As a reflection of the world’s dynamic economies, logistics clusters continue to evolve, with new clusters arising, existing ones changing, and some potentially declining. Rising standards of living in emerging market countries, changing infrastructure, environmental concerns, and new technologies combine to influence both the volume and the routing of trade flows, leading to new and changing logistics clusters. Overall, logistics seems to be growing in both importance and concentration. The long term growth rate of the logistics industry in Europe (through 2007) was 2.5 times the average GDP growth.1 Furthermore, the logistics property market in 2010 accounted for around 10 percent of the European property investment market compared with only 6 percent in 2006.2 Labor figures for the United States show that logistics employment rose from 17 percent of the workforce in 1998 to 20 percent in 2008. Moreover, the number of logistics clusters grew in the United States between 1998 and 2008, as did the degree of labor concentration in those clusters.3
Thomas Friedman’s book, The World Is Flat, highlighted a growing array of forces leading to a “flattening” of the competitive playing field around the world and a surge in global trade. In the United States, exports grew from 6 percent of GDP in 1970 to 11 percent of GDP in 2009 while imports grew from 5 percent of GDP to 14 percent of GDP in the same timeframe.4 On one hand, globalization provided an ever-wider array of consumer goods at lower prices to people around the world. On the other hand, the flat-world phenomenon led to job losses and factory closures in many developed countries.
Logistics and supply chain management have a special relationship to this flat-world phenomenon in that logistics businesses both benefit from and cause “flattening.” Logistics clusters in the developed world, even inland ones such as Indianapolis, Kansas City, Chicago, Duisburg, or Zaragoza, thrive on trade and enjoy more flows as manufacturing moves overseas. The increases in US foreign trade imply that import/export logistics more than doubled from handling 11 percent of GDP in 1970 to handling 25 percent of GDP in 2009. Yet the more efficient global supply chains become—including the logistics clusters underpinning these chains—the more manufacturing can move overseas. At the same time, logistics clusters in the developing world—in Shanghai, Chongqing, Saõ Paulo, or Cartagena—allow manufacturers there to distribute their products around the world.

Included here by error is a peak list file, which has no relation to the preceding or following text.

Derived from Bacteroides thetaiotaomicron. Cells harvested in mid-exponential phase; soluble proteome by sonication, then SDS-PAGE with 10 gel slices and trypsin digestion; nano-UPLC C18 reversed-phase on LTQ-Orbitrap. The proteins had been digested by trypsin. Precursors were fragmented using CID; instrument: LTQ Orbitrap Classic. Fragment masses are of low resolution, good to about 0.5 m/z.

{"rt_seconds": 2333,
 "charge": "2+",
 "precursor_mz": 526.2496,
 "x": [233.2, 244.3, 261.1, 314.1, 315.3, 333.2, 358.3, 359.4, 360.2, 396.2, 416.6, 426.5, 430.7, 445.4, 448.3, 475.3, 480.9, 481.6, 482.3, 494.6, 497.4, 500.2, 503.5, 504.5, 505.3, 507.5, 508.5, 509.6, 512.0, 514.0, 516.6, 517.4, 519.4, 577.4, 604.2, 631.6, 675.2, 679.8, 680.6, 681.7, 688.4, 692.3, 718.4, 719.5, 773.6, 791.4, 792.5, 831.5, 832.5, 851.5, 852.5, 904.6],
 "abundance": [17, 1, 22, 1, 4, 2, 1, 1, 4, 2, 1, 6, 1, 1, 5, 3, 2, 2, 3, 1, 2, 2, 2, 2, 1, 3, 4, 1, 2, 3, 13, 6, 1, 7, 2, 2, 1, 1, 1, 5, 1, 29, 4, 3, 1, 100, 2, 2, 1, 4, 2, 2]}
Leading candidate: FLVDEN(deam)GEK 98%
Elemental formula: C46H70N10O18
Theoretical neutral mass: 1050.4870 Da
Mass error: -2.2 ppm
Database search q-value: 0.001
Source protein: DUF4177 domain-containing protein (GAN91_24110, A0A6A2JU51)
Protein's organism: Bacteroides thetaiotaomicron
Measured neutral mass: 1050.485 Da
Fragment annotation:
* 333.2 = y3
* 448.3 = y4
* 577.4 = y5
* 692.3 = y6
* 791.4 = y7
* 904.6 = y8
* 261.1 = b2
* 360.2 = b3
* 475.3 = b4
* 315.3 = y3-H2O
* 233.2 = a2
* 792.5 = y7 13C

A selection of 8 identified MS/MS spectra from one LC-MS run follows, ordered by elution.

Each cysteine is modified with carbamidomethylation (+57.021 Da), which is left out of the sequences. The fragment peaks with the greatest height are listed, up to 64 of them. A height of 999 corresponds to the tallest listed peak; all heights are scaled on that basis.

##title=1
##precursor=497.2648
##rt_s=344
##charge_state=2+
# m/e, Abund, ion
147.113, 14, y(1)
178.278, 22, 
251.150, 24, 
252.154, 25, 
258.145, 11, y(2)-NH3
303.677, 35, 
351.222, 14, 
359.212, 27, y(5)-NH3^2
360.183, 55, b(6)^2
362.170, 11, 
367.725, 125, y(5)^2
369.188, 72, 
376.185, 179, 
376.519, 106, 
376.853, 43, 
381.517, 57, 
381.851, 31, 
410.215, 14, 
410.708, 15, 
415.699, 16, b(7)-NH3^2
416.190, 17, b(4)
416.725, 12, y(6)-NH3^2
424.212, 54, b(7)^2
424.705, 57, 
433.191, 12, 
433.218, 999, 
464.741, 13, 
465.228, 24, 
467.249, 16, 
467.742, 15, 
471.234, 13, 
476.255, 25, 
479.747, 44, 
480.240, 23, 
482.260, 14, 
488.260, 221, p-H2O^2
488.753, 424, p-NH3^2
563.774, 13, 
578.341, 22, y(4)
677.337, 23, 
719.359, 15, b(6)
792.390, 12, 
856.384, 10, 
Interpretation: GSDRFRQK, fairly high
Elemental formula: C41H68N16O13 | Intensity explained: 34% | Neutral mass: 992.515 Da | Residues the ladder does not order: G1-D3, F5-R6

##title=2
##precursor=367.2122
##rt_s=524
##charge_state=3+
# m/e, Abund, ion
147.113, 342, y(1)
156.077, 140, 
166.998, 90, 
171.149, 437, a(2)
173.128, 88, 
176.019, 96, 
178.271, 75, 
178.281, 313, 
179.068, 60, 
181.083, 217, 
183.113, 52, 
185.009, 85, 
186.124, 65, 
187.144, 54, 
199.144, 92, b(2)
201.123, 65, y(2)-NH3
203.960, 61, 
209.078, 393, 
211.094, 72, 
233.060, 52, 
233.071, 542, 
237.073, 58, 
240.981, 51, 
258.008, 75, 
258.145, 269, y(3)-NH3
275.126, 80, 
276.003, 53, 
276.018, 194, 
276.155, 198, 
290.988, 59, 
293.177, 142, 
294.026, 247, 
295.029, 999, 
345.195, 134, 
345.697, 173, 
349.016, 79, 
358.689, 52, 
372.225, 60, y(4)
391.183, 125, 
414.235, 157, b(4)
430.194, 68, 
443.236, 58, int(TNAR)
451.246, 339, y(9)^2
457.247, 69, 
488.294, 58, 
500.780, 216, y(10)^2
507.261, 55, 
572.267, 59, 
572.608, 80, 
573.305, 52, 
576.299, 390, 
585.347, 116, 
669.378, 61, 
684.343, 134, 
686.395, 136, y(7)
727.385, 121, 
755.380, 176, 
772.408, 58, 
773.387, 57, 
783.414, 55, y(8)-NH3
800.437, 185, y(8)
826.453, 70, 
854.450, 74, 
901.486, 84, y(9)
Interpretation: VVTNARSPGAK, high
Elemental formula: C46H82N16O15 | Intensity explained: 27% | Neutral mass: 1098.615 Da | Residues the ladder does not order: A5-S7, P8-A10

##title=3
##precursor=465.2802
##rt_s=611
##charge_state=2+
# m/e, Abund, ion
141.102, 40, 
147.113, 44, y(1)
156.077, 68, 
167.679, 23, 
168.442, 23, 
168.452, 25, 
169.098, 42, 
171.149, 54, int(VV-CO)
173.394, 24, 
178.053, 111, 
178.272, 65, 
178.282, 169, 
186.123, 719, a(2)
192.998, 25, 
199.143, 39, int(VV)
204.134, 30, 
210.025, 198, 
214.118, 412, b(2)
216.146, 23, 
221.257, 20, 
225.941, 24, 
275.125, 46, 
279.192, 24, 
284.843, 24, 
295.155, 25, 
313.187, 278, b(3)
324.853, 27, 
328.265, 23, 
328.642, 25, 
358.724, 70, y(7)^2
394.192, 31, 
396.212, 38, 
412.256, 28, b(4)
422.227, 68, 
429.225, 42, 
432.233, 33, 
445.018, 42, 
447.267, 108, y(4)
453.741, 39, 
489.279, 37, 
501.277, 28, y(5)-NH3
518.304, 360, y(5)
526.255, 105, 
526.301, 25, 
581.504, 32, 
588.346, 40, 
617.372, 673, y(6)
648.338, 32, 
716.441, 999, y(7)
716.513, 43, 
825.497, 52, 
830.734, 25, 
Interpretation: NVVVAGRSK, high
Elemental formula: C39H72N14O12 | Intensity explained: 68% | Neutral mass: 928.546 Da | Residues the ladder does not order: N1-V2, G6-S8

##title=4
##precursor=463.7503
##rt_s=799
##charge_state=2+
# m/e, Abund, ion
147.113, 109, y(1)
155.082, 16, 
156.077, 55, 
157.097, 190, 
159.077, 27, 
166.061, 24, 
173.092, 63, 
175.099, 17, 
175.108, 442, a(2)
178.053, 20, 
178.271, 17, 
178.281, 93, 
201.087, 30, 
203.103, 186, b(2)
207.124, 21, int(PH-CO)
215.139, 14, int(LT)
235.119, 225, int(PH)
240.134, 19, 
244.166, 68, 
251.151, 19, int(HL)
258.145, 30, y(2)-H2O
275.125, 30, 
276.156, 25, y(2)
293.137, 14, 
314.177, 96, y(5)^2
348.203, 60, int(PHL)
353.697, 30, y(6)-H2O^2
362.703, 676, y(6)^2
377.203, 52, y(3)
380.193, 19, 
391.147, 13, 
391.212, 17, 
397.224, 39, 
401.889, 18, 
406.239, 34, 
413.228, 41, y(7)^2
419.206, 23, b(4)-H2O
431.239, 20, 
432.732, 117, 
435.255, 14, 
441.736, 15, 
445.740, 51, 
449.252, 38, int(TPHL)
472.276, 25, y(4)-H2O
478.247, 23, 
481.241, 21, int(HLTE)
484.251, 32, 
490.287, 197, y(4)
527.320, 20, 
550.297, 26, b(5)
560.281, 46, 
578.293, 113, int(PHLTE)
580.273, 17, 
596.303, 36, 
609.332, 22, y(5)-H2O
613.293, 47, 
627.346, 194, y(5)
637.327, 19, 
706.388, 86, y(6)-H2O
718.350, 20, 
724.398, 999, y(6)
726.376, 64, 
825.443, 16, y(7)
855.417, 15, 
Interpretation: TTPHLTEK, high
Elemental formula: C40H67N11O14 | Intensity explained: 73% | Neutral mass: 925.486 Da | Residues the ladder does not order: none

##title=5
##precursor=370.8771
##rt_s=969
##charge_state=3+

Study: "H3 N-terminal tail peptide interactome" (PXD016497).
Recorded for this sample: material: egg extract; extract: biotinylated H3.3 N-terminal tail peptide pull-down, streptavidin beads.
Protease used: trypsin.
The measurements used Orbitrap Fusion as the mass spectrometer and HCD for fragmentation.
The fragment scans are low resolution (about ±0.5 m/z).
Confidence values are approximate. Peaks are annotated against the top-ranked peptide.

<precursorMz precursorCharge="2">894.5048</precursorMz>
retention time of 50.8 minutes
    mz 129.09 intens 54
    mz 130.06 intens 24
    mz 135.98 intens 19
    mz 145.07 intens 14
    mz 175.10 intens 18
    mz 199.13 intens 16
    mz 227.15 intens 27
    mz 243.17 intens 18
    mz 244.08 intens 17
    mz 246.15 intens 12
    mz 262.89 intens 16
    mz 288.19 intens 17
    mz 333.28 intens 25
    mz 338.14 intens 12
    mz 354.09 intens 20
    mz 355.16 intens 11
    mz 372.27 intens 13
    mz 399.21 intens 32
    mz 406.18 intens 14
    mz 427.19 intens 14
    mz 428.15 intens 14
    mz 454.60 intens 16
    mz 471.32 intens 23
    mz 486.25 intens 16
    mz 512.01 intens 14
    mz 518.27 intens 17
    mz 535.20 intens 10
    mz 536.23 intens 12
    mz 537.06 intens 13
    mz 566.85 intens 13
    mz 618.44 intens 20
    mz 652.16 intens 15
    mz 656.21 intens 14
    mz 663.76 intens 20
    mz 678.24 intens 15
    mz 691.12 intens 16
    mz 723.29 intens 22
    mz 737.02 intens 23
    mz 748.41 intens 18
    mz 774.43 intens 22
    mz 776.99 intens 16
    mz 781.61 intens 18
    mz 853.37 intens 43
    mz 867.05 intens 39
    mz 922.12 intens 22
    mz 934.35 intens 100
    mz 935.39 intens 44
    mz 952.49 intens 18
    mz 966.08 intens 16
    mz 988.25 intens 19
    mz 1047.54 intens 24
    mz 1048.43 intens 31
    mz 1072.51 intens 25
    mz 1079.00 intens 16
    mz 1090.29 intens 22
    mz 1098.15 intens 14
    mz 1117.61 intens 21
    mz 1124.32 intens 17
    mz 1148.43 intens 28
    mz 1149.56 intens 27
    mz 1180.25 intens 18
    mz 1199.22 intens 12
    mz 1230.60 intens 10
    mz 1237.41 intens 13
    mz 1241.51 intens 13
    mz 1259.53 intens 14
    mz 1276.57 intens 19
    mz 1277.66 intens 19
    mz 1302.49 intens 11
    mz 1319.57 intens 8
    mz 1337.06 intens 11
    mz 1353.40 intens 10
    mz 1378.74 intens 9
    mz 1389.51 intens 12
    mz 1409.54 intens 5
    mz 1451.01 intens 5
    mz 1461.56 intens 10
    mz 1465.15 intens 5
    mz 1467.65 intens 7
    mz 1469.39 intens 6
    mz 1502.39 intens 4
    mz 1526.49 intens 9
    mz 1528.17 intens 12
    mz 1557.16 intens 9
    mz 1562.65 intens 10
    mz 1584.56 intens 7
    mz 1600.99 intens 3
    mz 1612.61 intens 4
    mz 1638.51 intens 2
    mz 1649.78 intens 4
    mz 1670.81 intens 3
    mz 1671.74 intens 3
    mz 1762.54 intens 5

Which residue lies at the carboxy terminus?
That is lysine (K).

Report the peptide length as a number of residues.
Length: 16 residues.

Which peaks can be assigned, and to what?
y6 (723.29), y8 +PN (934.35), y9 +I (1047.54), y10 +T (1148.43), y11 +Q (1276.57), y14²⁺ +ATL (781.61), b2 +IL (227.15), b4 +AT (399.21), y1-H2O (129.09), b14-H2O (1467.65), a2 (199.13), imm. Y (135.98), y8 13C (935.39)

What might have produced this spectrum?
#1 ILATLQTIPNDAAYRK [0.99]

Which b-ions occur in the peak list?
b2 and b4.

The realization of logistics’ role in globalization changed the perception of the industry. Dexter Muller of the Greater Memphis Chamber remarked to me that years ago, “there weren’t that many cities that were interested in it [logistics]. Then Tom Freidman wrote his book and was talking about how you can outsource everything, but you can’t outsource distribution. It’s interesting; now everybody wants it.”
Whether locally made or imported, all goods require local distribution, which implies on-shore warehouses, local deliveries, and local value-added services. Thus, logistics is one industry that is relatively immune to off-shoring.
Intensifying globalization increases the importance of supply chain management in general and logistics clusters in particular. First, rising imports and exports of raw material, parts, and consumer goods lead to growing freight volumes at key waypoint clusters, such as the international ocean shipping centers in Singapore, Hong Kong, Shanghai, Dubai, Rotterdam, and Antwerp. The same holds true for airports that are distribution hubs for high-value and time-sensitive products such as computer chips, pharmaceuticals, fashion goods, and repair parts. For example, “to ensure that the company’s new, translucent blue iMacs would be widely available at Christmas … [Steve] Jobs paid $50 million to buy up all the available holiday airfreight space,” said John Martin, a logistics executive who worked with Jobs to arrange the flights.5 The largest airfreight waypoints include Hong Kong, Memphis, Shanghai, Seoul, Anchorage, Paris, Frankfurt, Dubai, Tokyo, Louisville, and Singapore.
A similar sentiment and a testament to the role and growth of logistics activities and logistics clusters was voiced by Ricardo García, PLAZA’s general manager: “The original concept involved not just logistics, but a combination of logistics activity and light industry,” García told me. “At that time, we believed that logistics was not a sector that, on its own, would suffice to guarantee the viability of the project. The project would be guaranteed by an industrial sector, which would enable us to develop logistics activities which we would be able to subsidize with what we obtain from the industrial sector. We had the wrong idea; it’s funny how it has evolved over time.”